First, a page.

Sunday, 10 March 2013

Lent 5 10th March 2013 Luke 15v11-32 The Prodigal Son


The Scribes and Pharisees grumble because Jesus is eating with sinners, in other words the ordinary people the hamarez the people of the land. Tax collectors were seen as collaborators with the Romans, while the term "sinners" was used for those who do not keep the Levitical law ie most people.

This is a story of a man who lost both sons. Although the selfishness of the older brother is less obvious than the younger son, he could not empathise with his father's joys and sorrows. So here is a story of two lost sons. Only one is found and experiences the father's joy.
 
A younger son said to his father give me my share of the estate so he divided the property. It would be unusual to divide an estate between the sons before the father's death, but it is only a story. It is, of course, possible that the son is taking a share of the family property (one third) and so foregoing his inheritance. The parable illustrates the father's generosity and leaves us wondering whether the younger son will show himself worthy of the father's trust. The root meaning of property is life, but here the word is being used in the sense of means of family income, that which gives life to the family.

After a few days later the younger son went on a journey to a distant country.  He squandered his inheritence in wild, reckless, and loose living. After he had spent everything he began to needy so he hired himself out to feed pigs. To fill his stomach, he ate pods possibly St. John's Bread, a sweet meal, but with little nourishment, or the wild carob, bitter with even less nourishment. These were used for famine food, or possibly corn cobs. No one gave him anything. When he came to his senses and had no food he decided to return to his father. 
 
So he got up and went home. While he was still a long way off, his father saw him and was filled with compassion and he ran, threw his arms around him and hugged him. He put on him the best robe, possibly the son's former robe or one of the father's robes, or a robe kept for an honored guest- a ring, possibly the father's signet ring, but at least a ring whereby the father bestows authority on his wayward son, sandals. The mention of sandals is somewhat strange, but, given that servants tend not to wear anything on their feet, the parable is probably making the point that the father is not treating his son as a servant. The fattened calf was killed. Meat was only prepared for extremely important (usually religious) occasions. This is about preparing a banquet in celebration for the lost son's return to the family. 

Meanwhile his older brother in the fields when he came near to the house on his way home, heard music and dancing. So he called one of the workers he asked what the commotion was all about. They told him and the brother got very angry. He is angry with the father welcoming back his waistral son, and possibly that he is about to commit usufruct, so the property that belongs to the older son is given to the younger son. He refused to go in so his father went out and pleaded with him to share the joy of his brother's restoration.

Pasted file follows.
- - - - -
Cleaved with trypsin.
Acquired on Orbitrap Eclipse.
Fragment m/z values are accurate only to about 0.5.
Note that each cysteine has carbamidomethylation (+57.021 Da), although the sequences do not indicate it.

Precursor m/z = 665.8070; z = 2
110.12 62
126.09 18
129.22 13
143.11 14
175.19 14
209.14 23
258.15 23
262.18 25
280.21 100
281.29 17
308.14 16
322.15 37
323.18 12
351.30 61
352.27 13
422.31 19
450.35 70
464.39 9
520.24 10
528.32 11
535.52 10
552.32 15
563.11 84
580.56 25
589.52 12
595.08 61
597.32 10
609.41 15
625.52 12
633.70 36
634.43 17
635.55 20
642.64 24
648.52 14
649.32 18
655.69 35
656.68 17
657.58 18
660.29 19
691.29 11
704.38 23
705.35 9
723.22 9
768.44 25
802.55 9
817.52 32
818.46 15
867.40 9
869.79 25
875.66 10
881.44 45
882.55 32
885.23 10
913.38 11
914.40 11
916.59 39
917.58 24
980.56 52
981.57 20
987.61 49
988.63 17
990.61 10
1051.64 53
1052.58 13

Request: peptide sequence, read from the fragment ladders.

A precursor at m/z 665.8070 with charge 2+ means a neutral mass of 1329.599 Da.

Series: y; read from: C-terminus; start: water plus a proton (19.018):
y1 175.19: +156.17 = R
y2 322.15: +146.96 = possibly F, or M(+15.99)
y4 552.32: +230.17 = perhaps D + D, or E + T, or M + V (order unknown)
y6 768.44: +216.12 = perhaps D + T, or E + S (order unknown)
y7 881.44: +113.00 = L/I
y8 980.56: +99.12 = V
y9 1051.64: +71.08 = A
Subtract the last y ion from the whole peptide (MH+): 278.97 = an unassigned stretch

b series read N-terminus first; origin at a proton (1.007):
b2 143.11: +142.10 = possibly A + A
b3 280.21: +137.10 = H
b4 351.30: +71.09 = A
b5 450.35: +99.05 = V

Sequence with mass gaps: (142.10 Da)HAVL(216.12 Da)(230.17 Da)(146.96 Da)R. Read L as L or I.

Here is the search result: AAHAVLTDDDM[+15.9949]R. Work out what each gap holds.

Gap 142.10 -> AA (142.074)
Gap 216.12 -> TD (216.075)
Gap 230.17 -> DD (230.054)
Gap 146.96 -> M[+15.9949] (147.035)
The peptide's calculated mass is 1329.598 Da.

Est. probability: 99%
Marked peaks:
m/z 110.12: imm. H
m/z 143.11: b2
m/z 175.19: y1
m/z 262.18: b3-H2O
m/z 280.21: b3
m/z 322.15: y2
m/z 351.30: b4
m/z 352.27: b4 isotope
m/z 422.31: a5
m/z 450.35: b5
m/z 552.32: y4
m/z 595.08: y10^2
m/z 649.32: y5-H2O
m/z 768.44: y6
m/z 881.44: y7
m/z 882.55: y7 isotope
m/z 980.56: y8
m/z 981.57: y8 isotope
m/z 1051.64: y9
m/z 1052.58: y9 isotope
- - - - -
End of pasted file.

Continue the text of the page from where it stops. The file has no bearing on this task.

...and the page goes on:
The elder brother is offended by the fuss made of the wayward brother, particularly as the elder brother regards himself as a faithful son and yet his father never gave him a feast and speaks of "this son of yours" - The language distances the elder brother from his brother who in his opinion is beyond redemption.

The father calls his son - my child. The words here describe an affectionate, but offended response by the father. How could the elder son think that mercy toward the wayward son has in any way affected the standing of the elder son? The father said "You are always with me. Everything I have is yours - everything of mine is yours". The elder brother's status is unchanged by the father's welcome of the wayward son. I thought your brother was dead - and he's alive. I thought he was lost - and he is found.

In Luke 15 the theme is lostness. The first two parables teach that being lost and found makes God very happy. In the third parable, the parable of the Lost Son or the Prodigal Son, Jesus makes the same point, but in this parable the focus shifts from the tax collectors and sinners to the Pharisees and scribes, those who have, for all these years been working like a slave for you, and never disobeyed your command-its about a heart attitude. The parable invites the religious not to be self satisfied but preoccupied by those who are lost and return to the fold.

We all have been given an inheritance, our faith is an inheritance and as God's people  we  can squander it; our society has been given an inheritance and we can end up selling off the silver or treat it wisely as one who has been entrusted with sacred things to pass on to our children and grandchildren. We need to choose wisely.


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